Alert Sign Dear reader, online ads enable us to deliver the journalism you value. Please support us by taking a moment to turn off Adblock on

Alert Sign Dear reader, please upgrade to the latest version of IE to have a better reading experience


Supreme Court of Pakistan. — Photo by AFP

ISLAMABAD: Apparently frustrated at unending strife and lawlessness in Balochistan, the Supreme Court bluntly asked the provincial government on Wednesday if it was really discharging its duties constitutionally.

The court then turned to Attorney General Irfan Qadir and asked if he would be happy if the court ordered the freezing of federal funds meant for Balochistan since both the federal and provincial governments had failed to curb lawlessness in the province.

A two-judge bench comprising Chief Justice Iftikhar Muhammad Chaudhry and Justice Jawwad S. Khawaja had taken up a petition of the Balochistan High Court Bar Association on the law and order situation, human rights violations, target killings, kidnappings for ransom and missing persons.

The stern observation was made by the chief justice against the backdrop of non-filing of fortnightly report by the interior ministry in compliance with an interim order issued by the court on Oct 12.

In the order issued after hearing the case at the Quetta registry, the court had asked the Balochistan chief secretary and Interior Secretary Khawaja Siddiq Akbar to submit fortnightly reports.

It had observed that except for deploying FC troops, the federal government had failed to protect the province from internal disturbances. Similarly, the provincial government also lost its constitutional authority to govern the province as violation of fundamental rights continued.

On Wednesday, the court noted that its earlier directions had not been complied with, although a report was submitted by the provincial chief secretary through Additional Advocate General Mohammad Azam Khan Khattak.

The court asked the AAG under which constitutional authority the provincial government was discharging its functions.

Mr Khattak said the provincial cabinet was in session and sought time till Friday so that the government could explain its constitutional position.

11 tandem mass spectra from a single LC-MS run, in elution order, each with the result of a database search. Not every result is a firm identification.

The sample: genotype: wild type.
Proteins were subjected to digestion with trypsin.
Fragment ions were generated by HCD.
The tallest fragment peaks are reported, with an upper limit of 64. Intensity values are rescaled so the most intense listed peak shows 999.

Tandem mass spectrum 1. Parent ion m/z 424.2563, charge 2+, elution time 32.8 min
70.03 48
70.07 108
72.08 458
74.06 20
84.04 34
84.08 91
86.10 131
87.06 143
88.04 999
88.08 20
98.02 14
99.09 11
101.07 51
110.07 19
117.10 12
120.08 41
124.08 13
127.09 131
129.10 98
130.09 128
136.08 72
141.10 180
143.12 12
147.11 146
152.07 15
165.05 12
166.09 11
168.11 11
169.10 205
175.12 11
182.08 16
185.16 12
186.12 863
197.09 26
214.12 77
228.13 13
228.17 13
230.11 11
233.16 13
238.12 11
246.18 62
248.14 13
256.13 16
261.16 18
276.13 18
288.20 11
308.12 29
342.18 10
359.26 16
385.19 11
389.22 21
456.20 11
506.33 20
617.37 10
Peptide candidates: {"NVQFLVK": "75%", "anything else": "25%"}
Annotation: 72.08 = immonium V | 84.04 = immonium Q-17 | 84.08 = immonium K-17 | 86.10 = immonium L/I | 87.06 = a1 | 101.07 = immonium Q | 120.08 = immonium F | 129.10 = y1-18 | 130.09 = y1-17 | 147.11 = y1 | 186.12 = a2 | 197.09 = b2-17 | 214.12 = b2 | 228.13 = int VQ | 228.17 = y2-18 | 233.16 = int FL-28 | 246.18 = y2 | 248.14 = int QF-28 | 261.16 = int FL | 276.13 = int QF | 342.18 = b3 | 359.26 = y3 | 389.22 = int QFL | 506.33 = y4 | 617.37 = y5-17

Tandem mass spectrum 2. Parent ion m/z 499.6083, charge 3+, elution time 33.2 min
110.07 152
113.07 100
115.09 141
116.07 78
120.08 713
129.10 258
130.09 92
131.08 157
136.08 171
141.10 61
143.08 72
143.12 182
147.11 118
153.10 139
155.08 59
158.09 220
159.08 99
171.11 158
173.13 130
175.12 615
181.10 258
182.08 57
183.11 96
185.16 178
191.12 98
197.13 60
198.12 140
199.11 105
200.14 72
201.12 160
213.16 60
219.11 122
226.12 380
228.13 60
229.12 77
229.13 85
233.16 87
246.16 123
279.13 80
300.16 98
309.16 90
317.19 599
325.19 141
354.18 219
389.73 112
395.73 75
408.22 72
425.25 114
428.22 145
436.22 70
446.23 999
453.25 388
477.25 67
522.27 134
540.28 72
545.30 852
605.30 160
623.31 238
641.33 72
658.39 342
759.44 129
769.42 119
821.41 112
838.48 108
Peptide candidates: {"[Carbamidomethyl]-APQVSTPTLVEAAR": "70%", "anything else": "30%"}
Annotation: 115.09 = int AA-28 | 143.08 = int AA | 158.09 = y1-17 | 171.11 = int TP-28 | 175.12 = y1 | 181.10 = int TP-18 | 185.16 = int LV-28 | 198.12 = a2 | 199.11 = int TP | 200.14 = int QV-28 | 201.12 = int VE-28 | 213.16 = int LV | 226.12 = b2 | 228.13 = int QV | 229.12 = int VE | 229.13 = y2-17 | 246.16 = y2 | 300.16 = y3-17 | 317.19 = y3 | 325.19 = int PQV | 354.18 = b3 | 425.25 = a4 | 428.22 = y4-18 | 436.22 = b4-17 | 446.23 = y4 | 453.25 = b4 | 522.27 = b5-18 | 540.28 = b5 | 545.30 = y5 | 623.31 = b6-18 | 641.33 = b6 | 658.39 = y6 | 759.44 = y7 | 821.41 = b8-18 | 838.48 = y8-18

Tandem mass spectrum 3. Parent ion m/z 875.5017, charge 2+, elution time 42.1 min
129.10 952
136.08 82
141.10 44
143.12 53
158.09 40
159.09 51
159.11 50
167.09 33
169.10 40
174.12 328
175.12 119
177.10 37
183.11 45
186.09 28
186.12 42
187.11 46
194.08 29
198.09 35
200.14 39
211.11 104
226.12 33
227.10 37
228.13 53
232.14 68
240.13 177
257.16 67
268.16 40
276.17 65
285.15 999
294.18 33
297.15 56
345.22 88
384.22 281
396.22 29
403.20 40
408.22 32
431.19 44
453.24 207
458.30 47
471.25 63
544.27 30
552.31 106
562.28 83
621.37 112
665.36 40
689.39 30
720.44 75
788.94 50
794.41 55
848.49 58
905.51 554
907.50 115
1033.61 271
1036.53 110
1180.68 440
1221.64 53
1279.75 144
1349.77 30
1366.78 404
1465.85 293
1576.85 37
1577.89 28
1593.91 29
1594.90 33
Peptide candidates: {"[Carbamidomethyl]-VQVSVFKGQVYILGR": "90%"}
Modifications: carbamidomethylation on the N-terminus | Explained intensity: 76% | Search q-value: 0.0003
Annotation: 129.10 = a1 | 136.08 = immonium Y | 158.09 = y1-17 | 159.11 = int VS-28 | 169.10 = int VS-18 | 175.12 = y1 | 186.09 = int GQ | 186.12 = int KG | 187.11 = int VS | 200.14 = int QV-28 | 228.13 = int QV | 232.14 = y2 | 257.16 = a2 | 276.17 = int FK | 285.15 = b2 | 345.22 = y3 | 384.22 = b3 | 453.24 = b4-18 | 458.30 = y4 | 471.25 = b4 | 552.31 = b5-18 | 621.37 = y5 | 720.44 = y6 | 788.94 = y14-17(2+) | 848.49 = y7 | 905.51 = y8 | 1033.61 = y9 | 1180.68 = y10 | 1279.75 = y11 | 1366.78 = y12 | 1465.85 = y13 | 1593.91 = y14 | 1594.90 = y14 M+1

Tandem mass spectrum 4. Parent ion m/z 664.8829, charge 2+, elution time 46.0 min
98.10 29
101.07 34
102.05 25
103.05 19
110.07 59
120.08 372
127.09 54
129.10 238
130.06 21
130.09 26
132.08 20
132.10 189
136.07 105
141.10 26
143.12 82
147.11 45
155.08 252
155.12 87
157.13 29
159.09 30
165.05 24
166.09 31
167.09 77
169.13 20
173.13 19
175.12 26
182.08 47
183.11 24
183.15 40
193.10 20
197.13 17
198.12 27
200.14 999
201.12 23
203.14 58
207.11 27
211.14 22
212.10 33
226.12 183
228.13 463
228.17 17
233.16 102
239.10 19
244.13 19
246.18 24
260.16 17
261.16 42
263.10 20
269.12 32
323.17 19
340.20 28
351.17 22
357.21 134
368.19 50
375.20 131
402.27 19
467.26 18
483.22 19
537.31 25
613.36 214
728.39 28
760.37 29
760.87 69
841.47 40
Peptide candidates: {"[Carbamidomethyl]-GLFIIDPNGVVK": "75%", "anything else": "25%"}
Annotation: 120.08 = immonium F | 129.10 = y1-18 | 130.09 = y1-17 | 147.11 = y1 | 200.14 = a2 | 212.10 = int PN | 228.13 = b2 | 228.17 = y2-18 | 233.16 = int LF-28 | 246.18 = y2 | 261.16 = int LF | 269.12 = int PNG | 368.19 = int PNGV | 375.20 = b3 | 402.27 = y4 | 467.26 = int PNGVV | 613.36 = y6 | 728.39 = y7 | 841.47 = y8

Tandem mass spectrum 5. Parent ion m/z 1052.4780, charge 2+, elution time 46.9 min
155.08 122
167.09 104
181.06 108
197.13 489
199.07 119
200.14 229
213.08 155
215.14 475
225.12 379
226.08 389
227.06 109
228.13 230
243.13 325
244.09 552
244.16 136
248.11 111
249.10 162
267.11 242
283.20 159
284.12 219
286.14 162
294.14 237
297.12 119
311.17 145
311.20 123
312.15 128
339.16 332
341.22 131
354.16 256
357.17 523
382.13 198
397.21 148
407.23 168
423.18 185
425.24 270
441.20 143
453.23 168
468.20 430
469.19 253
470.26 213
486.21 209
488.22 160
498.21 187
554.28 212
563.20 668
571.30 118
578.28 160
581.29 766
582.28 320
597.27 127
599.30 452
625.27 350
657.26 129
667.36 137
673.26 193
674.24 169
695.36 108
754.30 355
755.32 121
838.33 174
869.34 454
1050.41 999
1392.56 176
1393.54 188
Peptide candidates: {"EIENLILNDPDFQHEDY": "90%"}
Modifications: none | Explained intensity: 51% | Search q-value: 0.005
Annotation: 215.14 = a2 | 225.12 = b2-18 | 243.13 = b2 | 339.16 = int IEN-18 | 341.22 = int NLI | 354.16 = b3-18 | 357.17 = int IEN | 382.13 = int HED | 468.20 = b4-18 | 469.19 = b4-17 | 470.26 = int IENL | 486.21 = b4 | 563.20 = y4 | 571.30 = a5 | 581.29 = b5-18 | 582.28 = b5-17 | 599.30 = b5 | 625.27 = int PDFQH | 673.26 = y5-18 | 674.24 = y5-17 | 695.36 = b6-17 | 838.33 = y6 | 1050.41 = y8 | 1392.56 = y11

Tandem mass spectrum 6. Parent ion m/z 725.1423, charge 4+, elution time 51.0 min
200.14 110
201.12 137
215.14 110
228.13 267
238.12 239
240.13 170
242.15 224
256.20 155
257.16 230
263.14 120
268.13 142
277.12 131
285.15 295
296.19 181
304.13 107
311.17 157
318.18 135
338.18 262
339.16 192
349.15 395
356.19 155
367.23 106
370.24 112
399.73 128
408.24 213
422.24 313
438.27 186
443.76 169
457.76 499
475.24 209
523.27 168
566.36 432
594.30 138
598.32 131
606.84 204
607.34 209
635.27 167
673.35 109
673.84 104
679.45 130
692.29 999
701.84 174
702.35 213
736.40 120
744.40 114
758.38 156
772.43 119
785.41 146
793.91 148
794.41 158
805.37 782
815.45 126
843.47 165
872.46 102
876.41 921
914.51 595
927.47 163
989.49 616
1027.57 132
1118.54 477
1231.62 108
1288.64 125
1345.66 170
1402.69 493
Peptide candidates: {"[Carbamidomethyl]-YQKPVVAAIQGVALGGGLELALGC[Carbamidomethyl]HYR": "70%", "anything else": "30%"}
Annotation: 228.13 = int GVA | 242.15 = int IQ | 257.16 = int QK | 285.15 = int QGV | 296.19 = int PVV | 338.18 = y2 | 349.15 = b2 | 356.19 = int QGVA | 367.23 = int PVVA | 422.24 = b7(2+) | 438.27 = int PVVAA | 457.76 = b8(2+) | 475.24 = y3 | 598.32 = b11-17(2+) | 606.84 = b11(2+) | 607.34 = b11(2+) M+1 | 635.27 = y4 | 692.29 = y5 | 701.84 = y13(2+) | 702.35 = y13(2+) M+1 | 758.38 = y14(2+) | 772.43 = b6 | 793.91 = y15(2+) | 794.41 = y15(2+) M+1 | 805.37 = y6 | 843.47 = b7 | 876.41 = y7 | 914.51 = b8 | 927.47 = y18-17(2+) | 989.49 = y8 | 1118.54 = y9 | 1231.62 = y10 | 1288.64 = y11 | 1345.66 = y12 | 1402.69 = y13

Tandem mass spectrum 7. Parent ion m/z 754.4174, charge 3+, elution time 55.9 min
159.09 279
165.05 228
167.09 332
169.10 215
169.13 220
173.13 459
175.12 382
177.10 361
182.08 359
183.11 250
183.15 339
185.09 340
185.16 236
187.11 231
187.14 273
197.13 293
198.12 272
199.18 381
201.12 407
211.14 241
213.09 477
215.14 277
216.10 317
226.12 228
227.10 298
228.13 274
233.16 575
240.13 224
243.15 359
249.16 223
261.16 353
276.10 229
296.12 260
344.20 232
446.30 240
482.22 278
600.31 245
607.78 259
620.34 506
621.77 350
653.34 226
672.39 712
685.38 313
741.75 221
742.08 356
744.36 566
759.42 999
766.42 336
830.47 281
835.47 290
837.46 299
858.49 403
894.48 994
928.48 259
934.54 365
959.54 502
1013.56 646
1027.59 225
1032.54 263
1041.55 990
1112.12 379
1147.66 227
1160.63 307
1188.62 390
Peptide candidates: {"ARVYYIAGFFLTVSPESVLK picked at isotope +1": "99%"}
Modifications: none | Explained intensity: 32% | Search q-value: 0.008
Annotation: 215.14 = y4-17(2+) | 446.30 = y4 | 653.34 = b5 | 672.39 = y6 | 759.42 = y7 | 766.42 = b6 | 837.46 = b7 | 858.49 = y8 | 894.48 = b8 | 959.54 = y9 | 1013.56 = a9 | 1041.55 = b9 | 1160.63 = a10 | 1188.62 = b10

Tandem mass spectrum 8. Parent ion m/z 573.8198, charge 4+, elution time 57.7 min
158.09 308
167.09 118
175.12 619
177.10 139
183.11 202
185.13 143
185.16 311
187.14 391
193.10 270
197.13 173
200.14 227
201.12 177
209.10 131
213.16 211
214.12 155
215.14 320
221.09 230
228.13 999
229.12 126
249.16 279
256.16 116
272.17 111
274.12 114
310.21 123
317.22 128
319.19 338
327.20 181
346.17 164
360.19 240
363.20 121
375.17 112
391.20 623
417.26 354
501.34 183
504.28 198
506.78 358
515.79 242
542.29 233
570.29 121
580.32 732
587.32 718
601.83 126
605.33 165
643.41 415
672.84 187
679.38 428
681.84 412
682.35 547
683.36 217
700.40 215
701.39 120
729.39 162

It all started when the attorney general informed the court that the federal government would submit its report by Monday.

The chief justice referred to Article 148(3) of the Constitution and said the federal government was not providing due assistance and what legal authority had been left with the Balochistan government to function.

“No constitutional authority has been left with the provincial government. Besides, the federal government has also failed,” the chief justice observed.

Article 148(3) emphasises the responsibility of the federal government to protect every province against external aggression and internal disturbances and to ensure that every province is governed in accordance with the Constitution.

“I believe the court has transgressed much beyond in this case,” the AG retorted and said the provincial government would soon file a petition seeking review of the Oct 12 interim order.

Mr Qadir claimed that the law and order situation was far better in Balochistan than in Punjab.

“It is your right to move a review petition, but till the time the petition is moved the court can ask for the interim report,” Justice Khawaja said, adding that even now people were being killed in Khuzdar, Quetta, etc.

“The level of interest in Balochistan is for everybody to see,” Justice Khawaja observed.

“Khuzdar has been shut for all practical intent and purposes,” the chief justice said.

The attorney general said courts and governments could not be closed and both had to go on. When the court observed that its orders were being taken lightly, Mr Qadir said the government always respected the court.

The bench regretted that the writ of both the federal and provincial governments had eroded and asked whether the AG would be happy if the court ordered the freezing of consolidated funds as long as the Constitution was not followed in letter and spirit.

The court ordered the AG to explain the steps taken by the federal government in terms of Article 148(3) after the interim order was issued. The case will be taken up on Nov 2.